A lengthy CN strike could hit country hard, with no remedy available from Parliament
Thousands of Canadian National Railway workers went on strike Tuesday, threatening a crucial artery for exports of oil, grain, chemicals and minerals and leaving some vulnerable Prairie regions potentially without any mode of commercial transportation.
Talks in Montreal were ongoing Tuesday after 3,200 CN conductors, train and yard personnel stopped work at midnight. The company and union have been unable to bridge an impasse on items ranging from pharmaceutical benefits to time-off provisions.
The strike at Canada’s largest railway comes despite a push for a deal by Labour Minister Patty Hajdu and Transport Minister Marc Garneau, who met with union and CN representatives Monday. Union concerns include fatigue, safety and ensuring workers’ breaks aren’t reduced.
Andrew Scheer, leader of the Conservatives, and Alberta Energy Minister Sonya Savage each separately urged Prime Minister Justin Trudeau on Twitter to immediately recall Parliament. Trudeau has said he is not reconvening Parliament until Dec. 5 and the government cannot start the process to force workers back on the job until then.
Neither Via Rail nor commuter trains in Vancouver, Montreal and Toronto – which run on CN tracks – are affected.
While grain farmers warned of massive economic damage that could result from a service reduction during peak shipping season, mining industry leaders foresaw layoffs and a threat to Canada’s reputation as a reliable trading partner.
A rail stoppage impacts both the ability of companies to deliver fuel and other inputs to their operations and to move mineral products and by-products out to customers.
“This strike will result in a severe reduction or elimination of railway capacity and will trigger the closure of mines with concurrent lay-offs of thousands of employees beginning in a matter of days,” Pierre Gratton, chief executive of the Mining Association of Canada, said in a statement.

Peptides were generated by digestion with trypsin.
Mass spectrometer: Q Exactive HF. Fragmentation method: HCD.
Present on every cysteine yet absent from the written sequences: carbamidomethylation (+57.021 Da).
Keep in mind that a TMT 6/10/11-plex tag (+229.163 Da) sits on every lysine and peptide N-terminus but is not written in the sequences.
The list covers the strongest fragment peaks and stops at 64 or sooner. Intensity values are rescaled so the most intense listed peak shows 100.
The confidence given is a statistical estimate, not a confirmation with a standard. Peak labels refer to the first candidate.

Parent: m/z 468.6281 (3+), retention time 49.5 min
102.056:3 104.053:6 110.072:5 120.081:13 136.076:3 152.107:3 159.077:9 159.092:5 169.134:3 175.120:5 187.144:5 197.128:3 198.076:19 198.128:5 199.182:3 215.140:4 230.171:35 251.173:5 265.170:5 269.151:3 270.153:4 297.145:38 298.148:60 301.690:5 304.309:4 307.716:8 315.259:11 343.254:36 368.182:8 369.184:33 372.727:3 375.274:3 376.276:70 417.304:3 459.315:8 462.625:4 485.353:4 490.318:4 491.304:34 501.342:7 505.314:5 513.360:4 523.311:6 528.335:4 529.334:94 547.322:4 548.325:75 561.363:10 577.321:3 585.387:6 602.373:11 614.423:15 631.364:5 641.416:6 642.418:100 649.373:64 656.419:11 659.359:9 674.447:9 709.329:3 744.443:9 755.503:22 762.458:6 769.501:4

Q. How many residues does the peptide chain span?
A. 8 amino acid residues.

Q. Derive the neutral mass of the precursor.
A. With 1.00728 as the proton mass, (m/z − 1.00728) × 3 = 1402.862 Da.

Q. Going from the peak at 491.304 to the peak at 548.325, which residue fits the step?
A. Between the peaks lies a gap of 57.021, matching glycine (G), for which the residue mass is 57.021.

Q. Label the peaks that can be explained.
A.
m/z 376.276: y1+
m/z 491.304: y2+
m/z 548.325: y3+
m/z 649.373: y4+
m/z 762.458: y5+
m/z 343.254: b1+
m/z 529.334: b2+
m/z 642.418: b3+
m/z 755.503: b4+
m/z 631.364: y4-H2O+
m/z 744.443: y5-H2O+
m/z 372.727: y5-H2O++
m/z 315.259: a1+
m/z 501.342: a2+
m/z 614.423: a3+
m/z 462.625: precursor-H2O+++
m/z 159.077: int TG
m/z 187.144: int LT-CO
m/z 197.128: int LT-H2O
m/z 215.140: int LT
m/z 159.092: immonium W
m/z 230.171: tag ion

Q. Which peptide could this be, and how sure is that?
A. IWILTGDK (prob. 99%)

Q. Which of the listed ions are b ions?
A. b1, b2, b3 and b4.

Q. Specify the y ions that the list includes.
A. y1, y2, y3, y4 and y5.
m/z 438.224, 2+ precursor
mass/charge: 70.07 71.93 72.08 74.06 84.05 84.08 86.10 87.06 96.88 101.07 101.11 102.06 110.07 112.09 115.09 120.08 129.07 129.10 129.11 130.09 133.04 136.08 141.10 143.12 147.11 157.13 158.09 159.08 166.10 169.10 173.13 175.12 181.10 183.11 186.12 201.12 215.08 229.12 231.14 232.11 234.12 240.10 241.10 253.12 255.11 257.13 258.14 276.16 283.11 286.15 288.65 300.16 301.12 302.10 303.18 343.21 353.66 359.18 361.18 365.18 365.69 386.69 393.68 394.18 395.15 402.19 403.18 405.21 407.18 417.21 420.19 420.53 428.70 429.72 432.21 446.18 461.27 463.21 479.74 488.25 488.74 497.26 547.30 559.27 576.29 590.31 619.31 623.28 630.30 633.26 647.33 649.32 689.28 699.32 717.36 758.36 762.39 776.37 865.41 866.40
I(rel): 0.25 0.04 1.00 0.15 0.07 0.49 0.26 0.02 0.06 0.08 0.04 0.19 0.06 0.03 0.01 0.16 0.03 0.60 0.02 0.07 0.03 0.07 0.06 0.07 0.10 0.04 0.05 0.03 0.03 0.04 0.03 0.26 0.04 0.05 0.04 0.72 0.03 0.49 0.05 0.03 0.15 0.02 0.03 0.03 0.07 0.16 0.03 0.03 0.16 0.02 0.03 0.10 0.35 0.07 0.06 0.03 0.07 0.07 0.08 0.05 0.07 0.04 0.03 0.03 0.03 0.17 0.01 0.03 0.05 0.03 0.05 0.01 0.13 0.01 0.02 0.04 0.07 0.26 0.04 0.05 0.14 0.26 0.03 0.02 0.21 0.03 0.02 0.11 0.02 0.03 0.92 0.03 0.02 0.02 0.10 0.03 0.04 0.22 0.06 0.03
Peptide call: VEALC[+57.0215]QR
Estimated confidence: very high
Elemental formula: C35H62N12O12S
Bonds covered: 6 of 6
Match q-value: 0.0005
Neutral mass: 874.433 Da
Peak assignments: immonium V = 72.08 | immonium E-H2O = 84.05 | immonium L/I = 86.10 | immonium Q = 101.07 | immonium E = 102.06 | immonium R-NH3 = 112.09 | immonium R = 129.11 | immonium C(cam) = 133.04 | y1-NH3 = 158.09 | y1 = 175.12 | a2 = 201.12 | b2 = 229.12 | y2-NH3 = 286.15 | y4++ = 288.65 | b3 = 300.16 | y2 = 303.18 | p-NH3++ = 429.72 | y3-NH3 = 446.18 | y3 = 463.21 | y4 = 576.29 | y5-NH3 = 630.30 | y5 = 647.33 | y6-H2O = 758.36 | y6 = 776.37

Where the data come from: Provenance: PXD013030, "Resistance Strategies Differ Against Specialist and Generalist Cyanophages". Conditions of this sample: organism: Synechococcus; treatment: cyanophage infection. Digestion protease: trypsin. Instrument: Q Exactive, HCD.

He urged the government to impose binding arbitration on current and future labour disruptions involving Class 1 railroads.
Past strikes at CN and Canadian Pacific, the country’s second-largest railway, have tended to be brief, ending in a few days or less after back-to-work legislation was threatened or imposed. But the political calendar in Ottawa could make that solution difficult to implement this time around, said Doug Porter, chief economist at BMO Capital Markets.
“I am concerned this one will be a different animal because Parliament is not sitting,” said Porter, adding the lack of a recent extended rail strike makes estimating the economic impact difficult. “The fact that we are in a minority government situation and we haven’t even had a throne speech really complicates the timing.”
CN will likely be able to fill about 60 per cent of the lost conductor jobs with office managers and other workers that hold those certifications, limiting the impact on the railway, economists at CIBC World Markets said in a note.
“We therefore don’t see a material impact on GDP at this point,” CIBC economist Katherine Judge wrote.
The potential is for massive economic harm
Ward Toma, general manager, Alberta Canola
The strike comes during peak shipping season for wheat and canola farmers. Canada’s two largest commodity exports are typically harvested in September and October and transported via rail to shipping ports in Vancouver and Prince Rupert, B.C. There, they are transferred onto large vessels and shipped to key markets including China, Japan and Indonesia.